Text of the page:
Study uses landmark data technique to identify permafrost craters
Woodwell Climate Research Center (formerly Woods Hole Research Center) scientists are launching a new study that will use cutting-edge new geospatial data to identify methane craters in Siberia.
The craters, often around 50 meters in diameter, are created when thawing permafrost causes the ground to bubble up, explode, then fill in with water. Discovery of the craters—a shockingly visual representation of climate change—has caused a major stir in the scientific community in the last few years, but little is known about them so far.
“The amount of methane released isn’t massive, but what’s important is that these craters were totally unpredicted. The first time I heard about the craters, I couldn’t even believe they were real. These changes are telling us that climate change is impacting this whole system. It’s not functioning in the way we’ve known it to function,” said Dr. Sue Natali, Woodwell’s Arctic Program Director.
Scientists do not know how many permafrost craters there are, with just a handful being identified so far on Siberia’s Yamal and Gyda Peninsulas. The size of the Siberian permafrost region makes finding them a daunting task, but new data can help.
The study will rely on new elevation data of the Arctic produced by the Polar Geospatial Center at the University of Minnesota. The data set that covers the study area is a massive 7 terabytes—for comparison, it would take the Hubble Space Telescope more than 8 months to produce that much data. The elevation data is derived from high-resolution (2 meters) stereo paired optical imagery from the WorldView collection of satellites. Researchers will use the data along with a collection of many other metrics to map and model possible locations of craters on the Yamal and Gyda Peninsulas. Volunteers will help to validate the results by looking at satellite photos of mapped hotspots.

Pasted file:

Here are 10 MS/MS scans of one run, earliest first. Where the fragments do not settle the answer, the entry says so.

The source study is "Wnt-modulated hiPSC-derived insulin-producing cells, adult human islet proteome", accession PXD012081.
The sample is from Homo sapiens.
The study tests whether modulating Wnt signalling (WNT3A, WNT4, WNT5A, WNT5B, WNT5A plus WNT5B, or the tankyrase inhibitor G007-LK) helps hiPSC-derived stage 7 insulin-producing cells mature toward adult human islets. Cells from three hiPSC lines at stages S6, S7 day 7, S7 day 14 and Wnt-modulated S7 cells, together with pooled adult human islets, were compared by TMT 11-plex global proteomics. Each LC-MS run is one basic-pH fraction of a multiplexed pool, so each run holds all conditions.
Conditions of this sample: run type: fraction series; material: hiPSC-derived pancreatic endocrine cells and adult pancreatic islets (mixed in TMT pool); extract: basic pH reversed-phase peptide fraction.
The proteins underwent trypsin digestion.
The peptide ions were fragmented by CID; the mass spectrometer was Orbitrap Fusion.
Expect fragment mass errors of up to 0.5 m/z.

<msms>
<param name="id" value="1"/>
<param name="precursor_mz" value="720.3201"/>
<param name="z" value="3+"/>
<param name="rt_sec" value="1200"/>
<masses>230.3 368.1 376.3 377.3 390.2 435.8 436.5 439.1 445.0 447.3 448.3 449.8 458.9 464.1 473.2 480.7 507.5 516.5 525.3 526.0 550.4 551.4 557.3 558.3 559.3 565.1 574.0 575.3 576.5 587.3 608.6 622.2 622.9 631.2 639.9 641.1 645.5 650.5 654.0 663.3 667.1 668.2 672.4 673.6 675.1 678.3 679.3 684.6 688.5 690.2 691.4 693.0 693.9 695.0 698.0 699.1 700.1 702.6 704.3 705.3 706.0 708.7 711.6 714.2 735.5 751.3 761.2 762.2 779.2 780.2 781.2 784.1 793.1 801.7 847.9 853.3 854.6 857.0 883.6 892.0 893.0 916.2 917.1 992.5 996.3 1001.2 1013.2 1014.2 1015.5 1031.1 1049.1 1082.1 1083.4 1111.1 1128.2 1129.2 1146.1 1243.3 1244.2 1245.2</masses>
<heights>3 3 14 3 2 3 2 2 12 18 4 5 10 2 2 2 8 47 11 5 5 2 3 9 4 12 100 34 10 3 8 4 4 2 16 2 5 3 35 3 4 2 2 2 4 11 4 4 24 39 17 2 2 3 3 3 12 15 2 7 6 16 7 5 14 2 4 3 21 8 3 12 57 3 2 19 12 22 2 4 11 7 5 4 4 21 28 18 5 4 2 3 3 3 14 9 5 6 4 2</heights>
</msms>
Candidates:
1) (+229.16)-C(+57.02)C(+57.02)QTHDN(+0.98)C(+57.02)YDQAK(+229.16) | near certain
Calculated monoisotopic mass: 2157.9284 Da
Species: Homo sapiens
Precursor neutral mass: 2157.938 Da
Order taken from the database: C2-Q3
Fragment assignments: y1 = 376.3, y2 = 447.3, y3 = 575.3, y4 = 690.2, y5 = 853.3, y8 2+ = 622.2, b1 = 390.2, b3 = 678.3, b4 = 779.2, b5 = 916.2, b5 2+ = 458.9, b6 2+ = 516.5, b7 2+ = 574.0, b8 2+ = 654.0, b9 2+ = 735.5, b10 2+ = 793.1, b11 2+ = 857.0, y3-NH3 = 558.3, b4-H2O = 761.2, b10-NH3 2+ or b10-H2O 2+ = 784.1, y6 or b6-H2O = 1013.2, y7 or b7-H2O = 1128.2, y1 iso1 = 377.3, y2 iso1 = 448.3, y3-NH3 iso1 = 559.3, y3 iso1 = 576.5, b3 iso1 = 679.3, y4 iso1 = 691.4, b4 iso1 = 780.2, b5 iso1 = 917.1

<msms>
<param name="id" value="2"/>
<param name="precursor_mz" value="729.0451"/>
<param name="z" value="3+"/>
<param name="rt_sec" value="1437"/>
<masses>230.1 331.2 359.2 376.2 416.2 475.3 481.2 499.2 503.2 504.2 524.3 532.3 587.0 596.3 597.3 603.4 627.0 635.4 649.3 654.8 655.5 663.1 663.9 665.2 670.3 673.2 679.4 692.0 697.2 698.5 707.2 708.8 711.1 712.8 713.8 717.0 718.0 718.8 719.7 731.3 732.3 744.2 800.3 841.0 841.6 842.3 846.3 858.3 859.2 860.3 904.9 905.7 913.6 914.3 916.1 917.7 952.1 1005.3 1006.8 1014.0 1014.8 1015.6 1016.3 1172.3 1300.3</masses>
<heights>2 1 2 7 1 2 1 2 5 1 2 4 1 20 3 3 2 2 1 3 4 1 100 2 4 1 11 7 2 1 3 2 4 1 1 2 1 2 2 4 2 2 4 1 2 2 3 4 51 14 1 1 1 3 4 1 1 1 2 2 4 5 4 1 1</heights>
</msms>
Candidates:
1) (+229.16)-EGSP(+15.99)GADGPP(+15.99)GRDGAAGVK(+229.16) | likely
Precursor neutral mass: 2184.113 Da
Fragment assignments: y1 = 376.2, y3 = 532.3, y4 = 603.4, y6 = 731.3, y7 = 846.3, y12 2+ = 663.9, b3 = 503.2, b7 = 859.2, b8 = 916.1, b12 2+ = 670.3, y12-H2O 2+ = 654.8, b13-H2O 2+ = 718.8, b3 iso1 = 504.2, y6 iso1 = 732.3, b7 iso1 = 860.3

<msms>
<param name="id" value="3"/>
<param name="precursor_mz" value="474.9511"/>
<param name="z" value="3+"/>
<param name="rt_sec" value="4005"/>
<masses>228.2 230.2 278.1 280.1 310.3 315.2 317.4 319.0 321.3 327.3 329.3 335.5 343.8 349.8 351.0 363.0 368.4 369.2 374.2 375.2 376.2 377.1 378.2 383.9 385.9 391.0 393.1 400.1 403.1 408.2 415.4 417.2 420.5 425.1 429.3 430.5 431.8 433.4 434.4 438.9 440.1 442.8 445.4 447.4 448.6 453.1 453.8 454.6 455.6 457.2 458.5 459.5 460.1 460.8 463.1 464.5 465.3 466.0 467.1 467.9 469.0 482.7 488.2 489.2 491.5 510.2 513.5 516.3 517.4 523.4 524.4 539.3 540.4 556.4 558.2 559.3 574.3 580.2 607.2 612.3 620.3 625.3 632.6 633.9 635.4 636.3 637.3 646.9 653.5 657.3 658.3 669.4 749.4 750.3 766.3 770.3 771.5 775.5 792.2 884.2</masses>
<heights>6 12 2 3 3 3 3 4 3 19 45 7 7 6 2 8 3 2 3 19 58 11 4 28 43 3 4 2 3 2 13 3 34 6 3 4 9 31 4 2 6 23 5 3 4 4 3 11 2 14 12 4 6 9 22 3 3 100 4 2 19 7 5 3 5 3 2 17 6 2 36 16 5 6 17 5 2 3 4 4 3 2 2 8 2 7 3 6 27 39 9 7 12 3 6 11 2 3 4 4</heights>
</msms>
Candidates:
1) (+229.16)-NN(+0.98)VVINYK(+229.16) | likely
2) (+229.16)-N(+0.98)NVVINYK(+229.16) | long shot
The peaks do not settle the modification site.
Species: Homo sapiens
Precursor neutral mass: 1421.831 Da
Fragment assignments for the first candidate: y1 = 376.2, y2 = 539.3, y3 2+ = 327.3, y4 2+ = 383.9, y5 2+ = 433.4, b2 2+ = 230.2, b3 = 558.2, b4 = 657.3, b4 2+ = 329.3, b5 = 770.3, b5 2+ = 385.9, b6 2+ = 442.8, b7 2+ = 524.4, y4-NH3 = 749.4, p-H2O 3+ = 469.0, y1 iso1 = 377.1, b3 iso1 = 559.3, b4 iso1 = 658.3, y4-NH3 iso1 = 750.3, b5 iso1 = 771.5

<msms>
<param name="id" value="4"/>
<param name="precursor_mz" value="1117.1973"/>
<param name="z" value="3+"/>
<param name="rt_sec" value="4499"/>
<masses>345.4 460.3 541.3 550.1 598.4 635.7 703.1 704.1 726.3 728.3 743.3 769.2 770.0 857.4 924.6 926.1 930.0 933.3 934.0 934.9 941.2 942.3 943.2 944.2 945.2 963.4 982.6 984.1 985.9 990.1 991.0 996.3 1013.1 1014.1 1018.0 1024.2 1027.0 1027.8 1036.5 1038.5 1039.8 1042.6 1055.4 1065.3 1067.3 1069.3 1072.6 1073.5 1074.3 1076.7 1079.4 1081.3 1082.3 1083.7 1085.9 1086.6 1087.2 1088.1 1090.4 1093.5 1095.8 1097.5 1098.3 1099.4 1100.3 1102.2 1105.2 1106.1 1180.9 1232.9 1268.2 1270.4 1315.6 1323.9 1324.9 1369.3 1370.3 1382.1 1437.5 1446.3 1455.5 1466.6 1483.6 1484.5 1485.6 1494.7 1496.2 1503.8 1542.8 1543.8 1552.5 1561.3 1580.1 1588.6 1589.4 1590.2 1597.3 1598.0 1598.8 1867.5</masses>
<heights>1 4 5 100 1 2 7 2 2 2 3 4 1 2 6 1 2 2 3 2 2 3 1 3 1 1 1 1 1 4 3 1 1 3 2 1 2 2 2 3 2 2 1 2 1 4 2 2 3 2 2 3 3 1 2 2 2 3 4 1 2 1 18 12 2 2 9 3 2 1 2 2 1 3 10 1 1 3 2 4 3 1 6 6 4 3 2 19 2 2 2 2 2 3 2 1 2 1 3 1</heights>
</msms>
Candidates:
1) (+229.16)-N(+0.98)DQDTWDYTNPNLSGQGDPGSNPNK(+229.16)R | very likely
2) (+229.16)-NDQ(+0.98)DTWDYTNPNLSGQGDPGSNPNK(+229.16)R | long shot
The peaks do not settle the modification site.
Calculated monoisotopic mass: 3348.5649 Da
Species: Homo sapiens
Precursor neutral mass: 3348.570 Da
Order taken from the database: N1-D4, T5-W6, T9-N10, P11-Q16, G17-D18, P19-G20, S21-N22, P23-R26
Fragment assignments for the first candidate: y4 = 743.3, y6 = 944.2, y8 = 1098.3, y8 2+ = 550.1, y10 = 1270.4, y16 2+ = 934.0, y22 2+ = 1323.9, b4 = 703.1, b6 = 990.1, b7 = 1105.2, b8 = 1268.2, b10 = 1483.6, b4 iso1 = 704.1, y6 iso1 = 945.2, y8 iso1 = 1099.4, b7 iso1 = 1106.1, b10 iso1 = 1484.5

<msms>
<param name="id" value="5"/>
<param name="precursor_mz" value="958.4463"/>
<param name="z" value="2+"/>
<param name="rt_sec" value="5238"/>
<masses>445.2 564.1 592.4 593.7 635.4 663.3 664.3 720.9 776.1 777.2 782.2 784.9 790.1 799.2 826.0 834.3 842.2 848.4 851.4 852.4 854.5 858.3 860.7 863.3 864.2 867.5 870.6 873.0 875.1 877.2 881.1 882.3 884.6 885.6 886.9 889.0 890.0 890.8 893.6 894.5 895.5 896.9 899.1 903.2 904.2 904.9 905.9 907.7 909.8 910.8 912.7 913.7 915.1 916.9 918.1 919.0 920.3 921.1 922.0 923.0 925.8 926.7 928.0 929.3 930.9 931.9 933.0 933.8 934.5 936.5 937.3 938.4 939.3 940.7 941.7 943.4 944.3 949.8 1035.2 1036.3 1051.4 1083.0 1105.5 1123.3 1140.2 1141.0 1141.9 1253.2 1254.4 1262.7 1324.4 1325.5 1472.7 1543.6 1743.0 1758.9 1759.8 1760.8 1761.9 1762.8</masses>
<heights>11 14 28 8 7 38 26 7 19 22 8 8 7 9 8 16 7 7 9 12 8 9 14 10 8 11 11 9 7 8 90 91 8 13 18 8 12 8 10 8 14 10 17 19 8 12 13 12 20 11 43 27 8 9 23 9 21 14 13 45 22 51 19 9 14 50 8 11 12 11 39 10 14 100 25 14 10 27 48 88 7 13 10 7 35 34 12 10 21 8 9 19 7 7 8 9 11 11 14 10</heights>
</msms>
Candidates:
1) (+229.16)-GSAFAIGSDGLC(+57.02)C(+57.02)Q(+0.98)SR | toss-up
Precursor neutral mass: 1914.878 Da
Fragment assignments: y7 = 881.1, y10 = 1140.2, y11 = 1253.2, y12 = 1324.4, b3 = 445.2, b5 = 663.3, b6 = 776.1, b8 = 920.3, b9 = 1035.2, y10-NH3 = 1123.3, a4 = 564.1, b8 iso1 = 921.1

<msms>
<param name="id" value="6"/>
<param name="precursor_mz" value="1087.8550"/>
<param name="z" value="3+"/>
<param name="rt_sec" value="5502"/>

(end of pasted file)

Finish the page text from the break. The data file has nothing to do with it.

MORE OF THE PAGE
“Before this data came along, there was no other way to accurately analyze this much territory in such detail. It just wouldn’t be possible,” said Woodwell Senior Geospatial Analyst Greg Fiske. “What’s exciting is that if our method has success, it will lay the groundwork—by establishing the necessary data preparation, methodology, computing infrastructure, and human relationships needed—to apply these data processing approaches to geomorphic change across the entire Arctic.”
Researchers will also rely on satellites from the mapping company Planet. If the team identifies likely craters, they will go to Siberia to study them up close, in partnership with local Russian scientific collaborators. This team also hopes to be able to characterize landscape features that may develop craters and other large-scale landscape changes prior to and just after formation, which can lead to the development of a method to detect them before they form.
The study is supported by a grant from the Heising-Simons Foundation, as well as a grant from NASA.